Simplicity and the Sensate

Cultures pass through aesthetic phases as they rise and fall, and the last phase is the phase of decadence. It is the phase in which sensate spectacle is glorified, and it is a sign, not of glory but of decrepitude.

Our generation is in the thick of this last phase. Our culture is attracted to the sensational and insists upon spectacle. If you want to see everything that is wrong with our aesthetic understanding, just consider a half time Super Bowl show, or a Taylor Swift concert.

Such things can be impressive, after their fashion. The stadiums filled with people, the logistical expertise that is required, the impressive display that is required, and so on. As we seek to build a building that glorifies God, we obviously don’t want it to be a ramshackle affair, but we are also building in a time when people tend to measure beauty by the metric ton.

Another thing should be mentioned as well. This aesthetic decadence is almost always sexualized. As high art tends to be co-opted by the homosexuals, so also low art is co-opted by the fornicators. It gets to the point where people believe that the sexually pure have nothing whatever to contribute to the arts—they are allegedly duddy, across the board.

Simplicity in architecture and in liturgy are aesthetic values, as I have been urging, but they are also sexual values. When men are given over to the gaudy and gratuitous in one area, you can rest assured that they will soon be wanting to do the same in other areas.

Aesthete and effete rhyme, and they rhyme on the spiritual plane also—and for a reason. So when we press for puritan architecture and puritan liturgy, we are doing so for a reason. Reformed theology is not doctrinal content that can fit in any kind of box. The shape of the gift will determine, over time, the shape of the box.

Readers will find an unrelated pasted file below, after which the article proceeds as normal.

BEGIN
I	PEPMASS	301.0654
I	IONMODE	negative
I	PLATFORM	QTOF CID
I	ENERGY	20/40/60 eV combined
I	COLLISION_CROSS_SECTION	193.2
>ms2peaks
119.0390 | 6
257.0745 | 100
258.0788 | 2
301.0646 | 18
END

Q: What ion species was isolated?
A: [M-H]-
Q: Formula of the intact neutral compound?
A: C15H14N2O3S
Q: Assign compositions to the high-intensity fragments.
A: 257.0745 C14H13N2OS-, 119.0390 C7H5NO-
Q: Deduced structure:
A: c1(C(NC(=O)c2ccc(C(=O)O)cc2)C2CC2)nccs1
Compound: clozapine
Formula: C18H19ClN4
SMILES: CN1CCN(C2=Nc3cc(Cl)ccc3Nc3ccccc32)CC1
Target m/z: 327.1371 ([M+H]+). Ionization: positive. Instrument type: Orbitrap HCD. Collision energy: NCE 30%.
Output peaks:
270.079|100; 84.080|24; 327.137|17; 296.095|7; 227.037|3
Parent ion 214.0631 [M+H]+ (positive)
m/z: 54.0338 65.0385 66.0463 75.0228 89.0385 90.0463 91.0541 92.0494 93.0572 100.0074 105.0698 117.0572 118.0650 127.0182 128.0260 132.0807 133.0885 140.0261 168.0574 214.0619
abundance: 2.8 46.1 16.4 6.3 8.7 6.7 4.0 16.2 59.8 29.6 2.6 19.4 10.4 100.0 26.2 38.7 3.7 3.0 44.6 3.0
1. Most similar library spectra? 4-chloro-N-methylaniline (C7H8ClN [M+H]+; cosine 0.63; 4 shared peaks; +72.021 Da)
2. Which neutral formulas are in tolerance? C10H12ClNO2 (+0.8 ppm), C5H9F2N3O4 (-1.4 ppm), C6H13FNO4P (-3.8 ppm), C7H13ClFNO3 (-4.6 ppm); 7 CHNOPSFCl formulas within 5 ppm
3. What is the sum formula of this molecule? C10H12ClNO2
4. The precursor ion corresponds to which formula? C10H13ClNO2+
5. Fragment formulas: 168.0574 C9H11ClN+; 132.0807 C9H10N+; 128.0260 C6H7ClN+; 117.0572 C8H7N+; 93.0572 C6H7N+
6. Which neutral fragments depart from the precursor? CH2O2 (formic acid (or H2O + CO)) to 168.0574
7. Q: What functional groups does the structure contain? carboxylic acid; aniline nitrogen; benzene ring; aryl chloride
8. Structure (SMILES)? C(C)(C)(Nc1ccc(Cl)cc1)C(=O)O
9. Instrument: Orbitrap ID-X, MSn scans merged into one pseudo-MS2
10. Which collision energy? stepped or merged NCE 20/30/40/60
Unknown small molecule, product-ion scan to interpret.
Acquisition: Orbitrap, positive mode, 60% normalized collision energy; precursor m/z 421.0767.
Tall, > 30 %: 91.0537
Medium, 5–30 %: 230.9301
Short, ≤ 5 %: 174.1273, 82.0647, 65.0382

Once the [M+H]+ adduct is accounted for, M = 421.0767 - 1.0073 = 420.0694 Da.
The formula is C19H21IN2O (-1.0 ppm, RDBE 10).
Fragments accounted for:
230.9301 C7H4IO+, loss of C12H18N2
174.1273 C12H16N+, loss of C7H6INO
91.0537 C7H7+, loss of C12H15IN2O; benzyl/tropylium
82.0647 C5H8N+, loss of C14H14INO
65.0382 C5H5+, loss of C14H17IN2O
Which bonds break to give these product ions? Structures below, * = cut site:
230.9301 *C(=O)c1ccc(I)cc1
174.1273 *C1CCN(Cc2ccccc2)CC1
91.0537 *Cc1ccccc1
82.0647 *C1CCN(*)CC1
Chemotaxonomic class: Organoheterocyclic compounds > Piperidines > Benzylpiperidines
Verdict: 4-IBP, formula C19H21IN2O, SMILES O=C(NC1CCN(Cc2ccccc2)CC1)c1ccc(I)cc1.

So let the stones cry out.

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5 thoughts on “Simplicity and the Sensate

  1. Dear Pastor Wilson,

    I very much enjoy reading your aesthetics discussion. Do you have any recommendatons of books and articles in this area?

  2. Let’s throw in a counter-argument from C.S. Lewis where he argues that Christianity is real because it is–as all real things are–complicated.

    Simplicity in architecture and in liturgy are aesthetic values and are good things. Simplicity in architecture can also be bad things, unless you intend to argue that the Kaaba is a good thing.

  3. What you imply as factual here seems like your own opinion on art. If you state something as bold as that sensational art and architecture is almost always sexualized, and that it is usually done so by effete homosexually-oriented men, and is thus bad, please back it up with scripture, or at least research.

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